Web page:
North Woolwich, Newham
An industrialised settlement hemmed in by the King George V Dock and the River Thames
There is speculation that what is now North Woolwich could have been the original Woolwich, later lending its name to what became a larger settlement across the river. Wool from Essex sheep may have been landed or traded here by the Saxons.
North Woolwich was mentioned in Domesday Book of 1086 and for centuries was a detached portion of the county of Kent, and part of Woolwich parish. It consisted of virtually uninhabited marshland, used only as water meadows, until the arrival of the railway in 1847 and the introduction of a steam ferry service to the Royal Arsenal on the opposite bank of the river. Two years later its early growth halted when Woolwich itself gained a railway connection, although the establishment of a pleasure park in 1853 generated some day-tripper traffic.
Created by the entrepreneur William Holland, the North Woolwich Gardens boasted the largest dance stage in London. East Ham council took the park into public ownership as the Royal Victoria Gardens in 1890. The building of the Royal Docks, culminating in the completion of the King George V in 1921, brought factories and workers’ housing to North Woolwich. Like other out-of-the-way places there was the usual emphasis on noxious industries. A new station opened in 1979 but closed in 2006. The previous station served for a while as a railway museum but closed in 2009. The photo at the top shows its state in 2016.*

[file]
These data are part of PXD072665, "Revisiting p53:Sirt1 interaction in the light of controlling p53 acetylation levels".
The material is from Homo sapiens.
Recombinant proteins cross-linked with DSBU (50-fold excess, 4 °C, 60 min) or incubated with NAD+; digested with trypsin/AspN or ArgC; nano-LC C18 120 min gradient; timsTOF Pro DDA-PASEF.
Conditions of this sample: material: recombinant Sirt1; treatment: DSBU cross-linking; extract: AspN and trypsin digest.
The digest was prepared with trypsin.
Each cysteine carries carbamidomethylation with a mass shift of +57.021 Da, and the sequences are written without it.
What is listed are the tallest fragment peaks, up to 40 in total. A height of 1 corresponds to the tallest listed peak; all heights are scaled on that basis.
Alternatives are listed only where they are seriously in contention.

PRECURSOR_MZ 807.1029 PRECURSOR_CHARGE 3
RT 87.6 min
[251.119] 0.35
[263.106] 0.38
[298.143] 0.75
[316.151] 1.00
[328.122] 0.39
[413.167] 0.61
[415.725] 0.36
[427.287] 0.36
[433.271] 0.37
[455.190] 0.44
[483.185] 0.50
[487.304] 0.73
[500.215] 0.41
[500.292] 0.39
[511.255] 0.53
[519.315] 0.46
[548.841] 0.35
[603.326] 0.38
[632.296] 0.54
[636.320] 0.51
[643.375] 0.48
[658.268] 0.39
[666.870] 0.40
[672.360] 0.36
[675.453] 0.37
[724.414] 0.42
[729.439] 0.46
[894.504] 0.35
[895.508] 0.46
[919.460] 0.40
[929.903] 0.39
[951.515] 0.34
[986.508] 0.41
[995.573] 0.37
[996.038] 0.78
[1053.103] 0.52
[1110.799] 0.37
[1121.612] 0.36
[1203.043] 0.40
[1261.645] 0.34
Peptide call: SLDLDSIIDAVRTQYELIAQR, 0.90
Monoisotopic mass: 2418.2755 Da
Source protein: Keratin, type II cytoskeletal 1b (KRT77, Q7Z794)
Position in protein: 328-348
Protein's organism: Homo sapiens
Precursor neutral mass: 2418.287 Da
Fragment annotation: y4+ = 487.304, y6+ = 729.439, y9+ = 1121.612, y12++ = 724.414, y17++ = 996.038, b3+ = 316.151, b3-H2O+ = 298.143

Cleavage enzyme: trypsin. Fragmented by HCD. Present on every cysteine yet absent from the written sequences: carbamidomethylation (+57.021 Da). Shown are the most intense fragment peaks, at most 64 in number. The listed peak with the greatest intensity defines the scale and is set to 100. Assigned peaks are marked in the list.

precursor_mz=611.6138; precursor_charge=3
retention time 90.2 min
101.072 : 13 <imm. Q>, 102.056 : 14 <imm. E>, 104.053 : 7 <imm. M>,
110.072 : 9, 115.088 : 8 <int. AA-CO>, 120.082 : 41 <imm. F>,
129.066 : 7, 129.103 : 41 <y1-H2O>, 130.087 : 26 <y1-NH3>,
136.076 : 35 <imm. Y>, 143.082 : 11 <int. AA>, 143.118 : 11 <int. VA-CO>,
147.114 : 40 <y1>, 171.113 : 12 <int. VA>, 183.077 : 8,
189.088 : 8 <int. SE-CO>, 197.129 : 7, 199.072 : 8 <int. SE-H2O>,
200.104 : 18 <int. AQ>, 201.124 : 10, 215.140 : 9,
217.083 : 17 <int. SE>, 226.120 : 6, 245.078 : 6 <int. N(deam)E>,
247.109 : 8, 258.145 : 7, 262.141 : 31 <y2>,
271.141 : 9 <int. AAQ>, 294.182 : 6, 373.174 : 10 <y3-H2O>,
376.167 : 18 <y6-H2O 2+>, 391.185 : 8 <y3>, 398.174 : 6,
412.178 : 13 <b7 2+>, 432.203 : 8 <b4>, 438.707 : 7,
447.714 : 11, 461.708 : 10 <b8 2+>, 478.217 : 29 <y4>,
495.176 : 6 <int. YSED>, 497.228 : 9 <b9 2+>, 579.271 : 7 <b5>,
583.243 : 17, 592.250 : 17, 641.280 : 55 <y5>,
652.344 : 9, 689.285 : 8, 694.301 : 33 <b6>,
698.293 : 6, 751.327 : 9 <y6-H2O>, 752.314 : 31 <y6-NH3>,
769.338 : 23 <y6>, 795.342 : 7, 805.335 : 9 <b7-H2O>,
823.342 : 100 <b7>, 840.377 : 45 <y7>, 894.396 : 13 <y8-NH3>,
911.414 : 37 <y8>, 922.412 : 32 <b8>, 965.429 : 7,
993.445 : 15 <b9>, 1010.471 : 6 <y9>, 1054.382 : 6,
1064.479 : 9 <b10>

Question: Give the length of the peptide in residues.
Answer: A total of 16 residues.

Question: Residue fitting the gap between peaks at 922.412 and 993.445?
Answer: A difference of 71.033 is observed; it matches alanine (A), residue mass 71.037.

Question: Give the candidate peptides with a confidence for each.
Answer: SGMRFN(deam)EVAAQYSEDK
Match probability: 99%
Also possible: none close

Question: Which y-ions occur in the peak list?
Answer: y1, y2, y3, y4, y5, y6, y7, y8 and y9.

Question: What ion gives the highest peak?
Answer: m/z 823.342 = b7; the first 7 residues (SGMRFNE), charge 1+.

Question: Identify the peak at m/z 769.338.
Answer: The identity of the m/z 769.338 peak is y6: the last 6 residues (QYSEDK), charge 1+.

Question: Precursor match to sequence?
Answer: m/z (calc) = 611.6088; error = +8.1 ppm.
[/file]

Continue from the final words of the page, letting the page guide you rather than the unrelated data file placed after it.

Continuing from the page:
In 1984 BT opened the London Teleport (originally the London North Woolwich Earth Station) at Pier Road in North Woolwich. London’s first satellite earth station, it was designed to handle business services from the City and provide transmission facilities for satellite television and radio companies. The teleport is presently owned by Arqiva.
In recent years Newham council’s (fairly modest) Regenerating North Woolwich project has resulted in some improvements to Royal Victoria Gardens and Pier Parade.